The Second Circuit has affirmed the dismissal of a class action of New York City “black car” drivers who alleged they were misclassified as independent contractors by their dispatchers. In reaching its ruling, the Court found that multiple factors of the economic realities test weighed against employee status for the drivers.

Black car drivers provide rides to high-end clientele, such as business executives, celebrities, and dignitaries. In 2012, a class of drivers sued Corporate Transportation Group Ltd. and a number of its affiliates (collectively, the “dispatchers”) alleging they were misclassified as independent contractors in violation of the FLSA and New York Labor Law.  After originally granting conditional class certification, the U.S. District Court for the Southern District of New York granted the dispatchers’ motion for summary judgment, concluding the drivers were properly classified as independent contractors under both statutes. READ MORE

California Bill Seeks to Enable Independent Contractors in the “Gig Economy” to Organize, Bargain, and Strike

In what could prove a harbinger of worker classification developments to come, Assembly Member Lorena Gonzalez (D – San Diego) has proposed AB 1727, “The California 1099 Self-Organizing Act.” The bill, which is at the earliest stages of the legislative process, would provide an avenue for certain workers classified as independent contractors to engage in “group activities” including organizing, bargaining, and striking. At bottom, the legislation would give certain independent contractors the ability to collectively confront those with whom they contract.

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DOL and EEOC to Make 2016 A Challenging Year for Employers

Members of the Fair Labor Standards Legislation Committee of the American Bar Association’s Section of Labor and Employment Law recently met.  The meeting includes employer and employee advocates, as well as government officials.  The meeting often highlights not only the present status of regulations, policy and pending litigation but also provides a window into coming trends that may be important for employers.  We highlight a few takeaways.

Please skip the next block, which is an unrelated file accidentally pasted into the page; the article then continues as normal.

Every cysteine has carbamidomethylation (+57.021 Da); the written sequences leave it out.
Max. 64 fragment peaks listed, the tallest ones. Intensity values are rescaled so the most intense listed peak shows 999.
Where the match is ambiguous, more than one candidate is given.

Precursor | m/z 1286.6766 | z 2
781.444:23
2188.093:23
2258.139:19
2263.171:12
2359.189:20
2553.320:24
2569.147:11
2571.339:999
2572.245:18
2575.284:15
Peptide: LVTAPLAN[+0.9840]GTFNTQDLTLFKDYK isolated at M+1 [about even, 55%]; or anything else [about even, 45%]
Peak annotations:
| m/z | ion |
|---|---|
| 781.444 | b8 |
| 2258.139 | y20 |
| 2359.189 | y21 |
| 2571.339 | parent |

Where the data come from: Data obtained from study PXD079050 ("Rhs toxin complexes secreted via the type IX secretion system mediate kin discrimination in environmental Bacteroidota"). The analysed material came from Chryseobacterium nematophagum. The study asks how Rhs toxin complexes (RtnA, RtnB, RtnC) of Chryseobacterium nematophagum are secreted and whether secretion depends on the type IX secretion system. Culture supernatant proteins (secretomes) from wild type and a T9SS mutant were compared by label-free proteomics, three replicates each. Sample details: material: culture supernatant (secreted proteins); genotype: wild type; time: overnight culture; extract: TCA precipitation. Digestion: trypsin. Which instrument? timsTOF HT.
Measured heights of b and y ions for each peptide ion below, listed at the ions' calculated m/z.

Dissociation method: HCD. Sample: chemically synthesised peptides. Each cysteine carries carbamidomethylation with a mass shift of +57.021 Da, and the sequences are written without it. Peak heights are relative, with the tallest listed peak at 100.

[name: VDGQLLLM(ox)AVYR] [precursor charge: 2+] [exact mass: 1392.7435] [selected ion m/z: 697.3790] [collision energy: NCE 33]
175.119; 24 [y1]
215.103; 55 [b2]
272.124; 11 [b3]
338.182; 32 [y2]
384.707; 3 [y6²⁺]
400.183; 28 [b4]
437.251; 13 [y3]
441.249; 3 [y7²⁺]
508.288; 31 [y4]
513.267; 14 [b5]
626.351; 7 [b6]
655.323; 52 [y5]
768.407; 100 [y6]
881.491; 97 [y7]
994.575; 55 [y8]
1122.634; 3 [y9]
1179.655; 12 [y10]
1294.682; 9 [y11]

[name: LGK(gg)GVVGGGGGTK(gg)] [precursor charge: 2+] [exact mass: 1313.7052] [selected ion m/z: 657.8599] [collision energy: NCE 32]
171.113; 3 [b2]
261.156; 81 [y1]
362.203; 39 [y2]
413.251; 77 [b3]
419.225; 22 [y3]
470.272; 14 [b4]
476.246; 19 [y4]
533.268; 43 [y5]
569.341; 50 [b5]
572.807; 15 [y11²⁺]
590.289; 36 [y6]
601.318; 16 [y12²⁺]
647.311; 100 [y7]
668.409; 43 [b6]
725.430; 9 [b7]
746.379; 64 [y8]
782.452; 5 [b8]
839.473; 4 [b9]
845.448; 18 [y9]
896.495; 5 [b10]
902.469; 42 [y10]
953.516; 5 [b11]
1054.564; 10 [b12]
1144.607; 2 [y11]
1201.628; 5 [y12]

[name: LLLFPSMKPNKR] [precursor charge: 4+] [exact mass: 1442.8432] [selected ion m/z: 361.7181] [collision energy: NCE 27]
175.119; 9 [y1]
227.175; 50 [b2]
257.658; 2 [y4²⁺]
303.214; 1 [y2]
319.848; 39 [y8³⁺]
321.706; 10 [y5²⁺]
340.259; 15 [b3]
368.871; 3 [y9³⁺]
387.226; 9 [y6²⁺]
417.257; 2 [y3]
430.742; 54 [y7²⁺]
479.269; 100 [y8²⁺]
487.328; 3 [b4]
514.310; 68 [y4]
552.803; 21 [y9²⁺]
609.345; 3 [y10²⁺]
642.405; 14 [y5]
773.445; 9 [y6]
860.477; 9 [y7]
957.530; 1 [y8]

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DOL Continues to Push Its Agenda with New Guidance on Joint Employment

Solicitor of Labor Patricia Smith likes to quip that the Department is “working overtime on overtime.”  DOL took a break from the much-anticipated overtime regulations and issued new guidance yesterday on the question of who qualifies as a “joint employer” under the Fair Labor Standards Act (FLSA) and the Migrant and Seasonal Agricultural Worker Protection Act (MSPA).  The guidance (Administrator’s Interpretation (AI) No. 2016-1) issued by Wage and Hour Division (WHD) Administrator Dr. David Weil, sets forth a broad (and sometimes ambiguous) reading of statutory provisions, regulations, and case law to address joint employment issues under the two statutes.  The guidance was not unexpected as some advocates have been asking for the DOL’s position on joint employment since the NLRB’s expansion of joint employment in Browning-Ferris, 362 NLRB No. 186 (Aug. 27, 2015).  Notably, the level of coordination between DOL and the NLRB on joint employment issues has been the subject of Congressional oversight and the oversight committee now claims that DOL provided suspect responses to members of Congress regarding interactions between the agencies on the issue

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Think Your Workers are Independent Contractors? Not So Fast Says the DOL

On July 15, 2015, the U.S. Department of Labor (“DOL”) issued an Administrator’s Interpretation that purports to clarify on one of the most challenging legal questions facing employers today:  are certain workers employees or independent contractors?  Notably absent from the guidance, however, is any specific reference to workers who provide services through “on-demand” companies like Uber, Lyft, and Airbnb who use technology to deliver traditional services more efficiently by connecting consumers directly with service providers.  This is surprising since it seems that the DOL’s renewed focus on misclassification has stemmed in large part from the slew of pending on-demand worker lawsuits in which the classification tests have proven very difficult to apply.